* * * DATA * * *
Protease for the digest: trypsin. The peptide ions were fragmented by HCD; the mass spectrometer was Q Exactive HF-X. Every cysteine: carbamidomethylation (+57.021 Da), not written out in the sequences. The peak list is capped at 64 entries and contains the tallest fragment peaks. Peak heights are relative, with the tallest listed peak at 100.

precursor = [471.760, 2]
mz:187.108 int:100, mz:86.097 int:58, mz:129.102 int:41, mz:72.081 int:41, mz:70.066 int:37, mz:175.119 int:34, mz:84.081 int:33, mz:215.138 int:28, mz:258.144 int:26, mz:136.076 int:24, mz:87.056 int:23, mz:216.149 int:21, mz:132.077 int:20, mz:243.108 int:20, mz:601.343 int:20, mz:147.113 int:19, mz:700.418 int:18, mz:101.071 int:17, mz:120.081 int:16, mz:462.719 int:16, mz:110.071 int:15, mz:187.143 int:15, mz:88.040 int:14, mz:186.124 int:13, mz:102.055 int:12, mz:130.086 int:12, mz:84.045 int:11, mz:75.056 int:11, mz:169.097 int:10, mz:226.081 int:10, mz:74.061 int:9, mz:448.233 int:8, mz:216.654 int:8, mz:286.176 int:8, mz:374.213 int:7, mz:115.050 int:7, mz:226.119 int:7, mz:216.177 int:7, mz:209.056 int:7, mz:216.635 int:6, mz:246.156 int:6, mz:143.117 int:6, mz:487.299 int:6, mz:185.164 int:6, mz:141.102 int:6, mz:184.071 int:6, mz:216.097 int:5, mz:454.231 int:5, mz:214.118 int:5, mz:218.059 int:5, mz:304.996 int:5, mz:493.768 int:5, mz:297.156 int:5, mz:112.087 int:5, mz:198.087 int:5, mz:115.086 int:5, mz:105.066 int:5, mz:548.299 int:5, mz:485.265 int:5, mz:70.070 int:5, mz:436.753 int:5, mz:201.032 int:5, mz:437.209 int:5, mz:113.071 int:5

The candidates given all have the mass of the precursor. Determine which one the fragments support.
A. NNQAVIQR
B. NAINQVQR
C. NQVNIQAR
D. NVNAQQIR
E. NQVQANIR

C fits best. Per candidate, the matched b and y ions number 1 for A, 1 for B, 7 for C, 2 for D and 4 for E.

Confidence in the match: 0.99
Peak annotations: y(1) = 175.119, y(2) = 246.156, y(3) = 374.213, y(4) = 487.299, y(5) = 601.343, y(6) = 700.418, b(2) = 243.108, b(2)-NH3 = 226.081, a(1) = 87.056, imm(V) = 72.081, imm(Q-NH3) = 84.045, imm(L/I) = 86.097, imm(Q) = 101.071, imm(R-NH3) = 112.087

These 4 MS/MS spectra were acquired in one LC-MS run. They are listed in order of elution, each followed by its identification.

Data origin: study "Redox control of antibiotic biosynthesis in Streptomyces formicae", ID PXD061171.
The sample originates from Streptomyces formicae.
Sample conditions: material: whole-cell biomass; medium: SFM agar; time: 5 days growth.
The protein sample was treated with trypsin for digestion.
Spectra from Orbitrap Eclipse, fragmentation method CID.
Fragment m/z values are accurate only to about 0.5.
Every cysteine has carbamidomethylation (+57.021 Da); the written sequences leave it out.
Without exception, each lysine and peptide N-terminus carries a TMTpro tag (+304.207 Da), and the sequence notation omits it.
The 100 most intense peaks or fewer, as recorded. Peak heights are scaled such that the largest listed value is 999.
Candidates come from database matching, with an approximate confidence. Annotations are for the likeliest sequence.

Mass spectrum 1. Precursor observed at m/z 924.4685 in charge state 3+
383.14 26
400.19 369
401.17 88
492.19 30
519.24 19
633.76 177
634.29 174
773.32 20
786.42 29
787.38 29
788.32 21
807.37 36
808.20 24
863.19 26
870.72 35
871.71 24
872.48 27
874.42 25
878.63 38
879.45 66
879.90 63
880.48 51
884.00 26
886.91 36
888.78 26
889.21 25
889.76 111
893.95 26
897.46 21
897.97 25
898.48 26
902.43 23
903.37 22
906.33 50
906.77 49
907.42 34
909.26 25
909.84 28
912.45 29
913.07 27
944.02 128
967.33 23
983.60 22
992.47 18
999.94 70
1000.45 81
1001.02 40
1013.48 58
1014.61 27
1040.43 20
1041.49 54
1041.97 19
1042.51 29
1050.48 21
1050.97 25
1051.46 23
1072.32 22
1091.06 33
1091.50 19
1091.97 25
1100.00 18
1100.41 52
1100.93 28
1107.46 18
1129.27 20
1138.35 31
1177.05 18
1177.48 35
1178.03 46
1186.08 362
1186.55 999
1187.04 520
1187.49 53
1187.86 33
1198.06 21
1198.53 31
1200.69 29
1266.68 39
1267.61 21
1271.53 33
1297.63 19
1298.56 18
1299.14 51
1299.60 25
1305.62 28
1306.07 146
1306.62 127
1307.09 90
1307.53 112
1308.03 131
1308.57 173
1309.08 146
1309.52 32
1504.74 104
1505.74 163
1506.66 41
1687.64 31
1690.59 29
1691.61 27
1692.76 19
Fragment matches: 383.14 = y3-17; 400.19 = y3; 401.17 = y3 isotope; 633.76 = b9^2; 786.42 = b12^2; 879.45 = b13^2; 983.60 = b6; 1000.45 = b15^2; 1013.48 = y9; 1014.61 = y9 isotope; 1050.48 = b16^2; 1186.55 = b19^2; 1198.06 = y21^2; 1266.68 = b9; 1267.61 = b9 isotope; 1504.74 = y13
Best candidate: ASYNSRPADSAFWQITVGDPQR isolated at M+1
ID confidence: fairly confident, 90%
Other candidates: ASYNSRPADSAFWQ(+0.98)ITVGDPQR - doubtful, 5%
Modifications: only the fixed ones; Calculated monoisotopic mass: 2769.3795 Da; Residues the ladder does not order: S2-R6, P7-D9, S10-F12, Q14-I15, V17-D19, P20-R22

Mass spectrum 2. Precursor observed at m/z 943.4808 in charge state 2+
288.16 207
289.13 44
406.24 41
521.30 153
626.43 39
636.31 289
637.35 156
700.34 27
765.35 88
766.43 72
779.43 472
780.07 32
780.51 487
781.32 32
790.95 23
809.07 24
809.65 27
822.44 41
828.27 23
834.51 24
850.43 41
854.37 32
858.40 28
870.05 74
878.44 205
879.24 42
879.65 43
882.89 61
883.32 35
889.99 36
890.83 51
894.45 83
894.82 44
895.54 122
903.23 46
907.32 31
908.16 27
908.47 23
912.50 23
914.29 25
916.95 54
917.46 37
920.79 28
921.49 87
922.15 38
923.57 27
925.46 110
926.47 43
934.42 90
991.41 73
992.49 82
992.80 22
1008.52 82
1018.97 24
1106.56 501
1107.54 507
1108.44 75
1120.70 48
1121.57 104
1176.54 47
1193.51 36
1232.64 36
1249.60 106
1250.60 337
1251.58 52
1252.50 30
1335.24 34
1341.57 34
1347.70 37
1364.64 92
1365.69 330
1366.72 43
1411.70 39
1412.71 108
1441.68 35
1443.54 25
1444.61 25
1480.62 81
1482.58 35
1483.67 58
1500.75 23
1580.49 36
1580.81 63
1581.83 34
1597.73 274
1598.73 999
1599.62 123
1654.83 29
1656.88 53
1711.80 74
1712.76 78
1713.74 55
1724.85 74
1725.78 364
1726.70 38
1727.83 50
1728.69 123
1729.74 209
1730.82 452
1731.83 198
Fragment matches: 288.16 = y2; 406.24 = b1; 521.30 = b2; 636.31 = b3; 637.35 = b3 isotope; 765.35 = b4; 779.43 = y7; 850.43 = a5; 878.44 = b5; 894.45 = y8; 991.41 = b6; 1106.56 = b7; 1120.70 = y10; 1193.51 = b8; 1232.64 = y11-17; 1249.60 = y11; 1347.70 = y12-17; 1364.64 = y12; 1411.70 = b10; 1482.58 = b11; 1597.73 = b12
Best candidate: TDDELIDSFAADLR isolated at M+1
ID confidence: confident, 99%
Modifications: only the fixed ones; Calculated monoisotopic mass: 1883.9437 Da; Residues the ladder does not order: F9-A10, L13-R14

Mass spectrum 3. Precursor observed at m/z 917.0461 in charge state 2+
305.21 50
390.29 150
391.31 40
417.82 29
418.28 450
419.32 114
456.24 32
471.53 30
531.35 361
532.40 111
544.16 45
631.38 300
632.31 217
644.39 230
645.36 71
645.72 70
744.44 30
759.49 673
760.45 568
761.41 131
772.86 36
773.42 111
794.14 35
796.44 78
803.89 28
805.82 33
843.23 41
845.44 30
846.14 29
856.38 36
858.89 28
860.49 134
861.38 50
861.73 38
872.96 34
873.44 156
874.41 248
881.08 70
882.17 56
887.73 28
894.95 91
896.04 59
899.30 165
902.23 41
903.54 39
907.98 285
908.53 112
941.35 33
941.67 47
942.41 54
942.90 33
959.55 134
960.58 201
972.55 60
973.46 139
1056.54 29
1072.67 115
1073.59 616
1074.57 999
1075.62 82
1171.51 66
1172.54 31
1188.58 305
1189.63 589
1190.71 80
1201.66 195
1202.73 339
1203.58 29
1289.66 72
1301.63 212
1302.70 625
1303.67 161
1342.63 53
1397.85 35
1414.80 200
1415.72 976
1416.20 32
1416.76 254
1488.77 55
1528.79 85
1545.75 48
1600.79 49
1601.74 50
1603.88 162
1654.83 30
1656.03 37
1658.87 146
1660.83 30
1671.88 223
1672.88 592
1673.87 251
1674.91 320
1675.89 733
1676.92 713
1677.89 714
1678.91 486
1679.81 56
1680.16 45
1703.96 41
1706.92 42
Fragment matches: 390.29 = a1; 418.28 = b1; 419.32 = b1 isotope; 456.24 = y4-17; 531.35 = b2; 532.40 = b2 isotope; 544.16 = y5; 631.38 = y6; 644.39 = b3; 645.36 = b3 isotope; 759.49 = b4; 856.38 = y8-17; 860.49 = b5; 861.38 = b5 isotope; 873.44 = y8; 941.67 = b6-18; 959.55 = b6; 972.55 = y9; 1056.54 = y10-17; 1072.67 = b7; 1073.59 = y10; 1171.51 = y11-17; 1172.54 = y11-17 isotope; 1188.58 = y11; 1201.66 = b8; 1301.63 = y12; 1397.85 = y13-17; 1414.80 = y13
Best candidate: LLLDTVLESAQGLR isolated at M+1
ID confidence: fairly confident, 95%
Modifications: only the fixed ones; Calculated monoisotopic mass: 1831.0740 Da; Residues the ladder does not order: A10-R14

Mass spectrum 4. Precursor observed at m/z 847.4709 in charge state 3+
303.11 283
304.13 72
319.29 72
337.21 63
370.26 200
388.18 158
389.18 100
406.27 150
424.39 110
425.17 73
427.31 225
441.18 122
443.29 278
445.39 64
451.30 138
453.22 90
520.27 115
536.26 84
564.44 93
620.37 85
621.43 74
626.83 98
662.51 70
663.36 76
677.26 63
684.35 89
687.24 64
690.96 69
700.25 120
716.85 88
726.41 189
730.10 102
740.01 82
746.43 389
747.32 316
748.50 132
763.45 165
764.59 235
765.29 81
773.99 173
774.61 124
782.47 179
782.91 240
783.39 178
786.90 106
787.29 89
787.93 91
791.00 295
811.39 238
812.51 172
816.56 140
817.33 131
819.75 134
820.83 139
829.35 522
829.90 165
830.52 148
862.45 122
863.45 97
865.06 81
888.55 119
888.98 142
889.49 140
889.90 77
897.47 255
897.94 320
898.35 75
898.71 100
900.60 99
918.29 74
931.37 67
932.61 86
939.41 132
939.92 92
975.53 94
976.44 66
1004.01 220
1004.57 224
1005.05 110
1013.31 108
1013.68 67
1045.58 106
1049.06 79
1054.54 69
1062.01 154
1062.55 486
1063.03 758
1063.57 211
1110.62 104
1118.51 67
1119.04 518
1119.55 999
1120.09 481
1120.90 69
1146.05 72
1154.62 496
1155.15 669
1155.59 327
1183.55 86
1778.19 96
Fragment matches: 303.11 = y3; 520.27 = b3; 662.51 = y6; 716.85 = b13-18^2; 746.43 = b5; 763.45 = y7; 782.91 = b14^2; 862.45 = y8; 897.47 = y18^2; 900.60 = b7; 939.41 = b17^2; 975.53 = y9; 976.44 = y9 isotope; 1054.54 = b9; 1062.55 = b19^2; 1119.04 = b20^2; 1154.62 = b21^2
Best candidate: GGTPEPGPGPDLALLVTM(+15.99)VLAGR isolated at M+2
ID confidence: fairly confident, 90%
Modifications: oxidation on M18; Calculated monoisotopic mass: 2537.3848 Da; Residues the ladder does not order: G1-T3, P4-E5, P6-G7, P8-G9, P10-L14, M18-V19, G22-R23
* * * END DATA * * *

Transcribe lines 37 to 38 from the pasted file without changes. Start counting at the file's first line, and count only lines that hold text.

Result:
808.20 24
863.19 26